ARKANSAS, USA — You've got a job to do and you're determined to get it done no matter what. You're determined to finish the task at hand.
But, what if it's hot and humid?
Dr. Gregory Whorton, primary care physician at CHI St. Vincent, knows the situation well and what could happen next if handled improperly.
"If you get to a point where you're feeling nauseous or even a headache, then you're definitely getting into some trouble and need to get out of that heat as fast you can," Whorton said.
Dehydration is summer's cruel form of abuse. Children who are unaware of the dangers of the heat are at risk. Elderly people are also at risk.
As you get older and especially when you get up to your 70's or 80's, your skin changes a lot. The ability to cool via sweating is impaired.
Medications could cause further complications.
"Elderly people are less able to sense thirst than a younger person, so they may not recognize symptoms of dehydration until it's further along than you'd like," he explained.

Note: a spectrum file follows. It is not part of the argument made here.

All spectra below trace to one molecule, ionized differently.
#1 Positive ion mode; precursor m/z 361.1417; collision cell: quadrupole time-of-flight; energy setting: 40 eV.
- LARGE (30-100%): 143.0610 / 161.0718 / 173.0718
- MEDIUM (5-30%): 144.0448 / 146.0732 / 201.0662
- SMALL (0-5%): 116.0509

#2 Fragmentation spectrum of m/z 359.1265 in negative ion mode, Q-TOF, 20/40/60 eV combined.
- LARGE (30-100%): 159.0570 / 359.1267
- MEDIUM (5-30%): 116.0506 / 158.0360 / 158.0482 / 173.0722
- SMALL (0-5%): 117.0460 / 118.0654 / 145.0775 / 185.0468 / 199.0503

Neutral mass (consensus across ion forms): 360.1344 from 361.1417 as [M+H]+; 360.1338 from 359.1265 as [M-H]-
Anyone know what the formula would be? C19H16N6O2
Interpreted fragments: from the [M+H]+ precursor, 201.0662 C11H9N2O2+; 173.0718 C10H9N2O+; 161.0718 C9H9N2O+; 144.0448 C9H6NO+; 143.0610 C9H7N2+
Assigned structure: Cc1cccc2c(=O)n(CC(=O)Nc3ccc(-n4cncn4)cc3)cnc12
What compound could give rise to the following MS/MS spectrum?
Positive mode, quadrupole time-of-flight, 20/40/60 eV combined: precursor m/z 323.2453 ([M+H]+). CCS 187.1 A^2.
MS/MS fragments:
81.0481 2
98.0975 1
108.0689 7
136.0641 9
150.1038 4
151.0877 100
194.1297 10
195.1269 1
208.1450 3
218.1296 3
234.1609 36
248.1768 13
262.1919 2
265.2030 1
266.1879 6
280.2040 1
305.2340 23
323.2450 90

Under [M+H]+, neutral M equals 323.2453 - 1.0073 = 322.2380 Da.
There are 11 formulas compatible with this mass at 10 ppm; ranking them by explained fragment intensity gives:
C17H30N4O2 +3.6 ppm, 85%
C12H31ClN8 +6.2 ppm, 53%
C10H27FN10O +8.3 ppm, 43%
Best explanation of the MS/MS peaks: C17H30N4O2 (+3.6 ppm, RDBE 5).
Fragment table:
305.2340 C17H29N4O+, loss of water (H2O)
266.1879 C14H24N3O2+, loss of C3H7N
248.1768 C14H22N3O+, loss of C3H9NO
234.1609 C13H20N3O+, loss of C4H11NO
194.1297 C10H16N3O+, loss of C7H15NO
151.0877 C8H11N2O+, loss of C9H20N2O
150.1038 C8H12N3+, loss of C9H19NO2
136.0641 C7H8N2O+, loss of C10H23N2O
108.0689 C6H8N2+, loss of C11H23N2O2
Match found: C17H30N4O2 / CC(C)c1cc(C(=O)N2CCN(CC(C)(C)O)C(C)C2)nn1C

No matter the age, water should be the go-to to avoid dehydration and heat exhaustion.
"You know, every 15-20 minutes you've got to be drinking fluids to keep yourself out of trouble," Whorton explained.
Whorton describes fluids as water. Sport drinks can restore electrolytes after long periods, but according to Whorton, they aren't as effective as water.
"We don't really see any situations where we think a sport drink is superior to water," Whorton said.
When temperatures are as high as they are, it's important to remember to drink a lot of water before going out.
The recommended level of water consumption according to age group area is as follows:
- Young children: 30 oz. of water per day.
- Older children: 40-50 oz. of water per day.
- Adults: 65-100 ounces of water per day.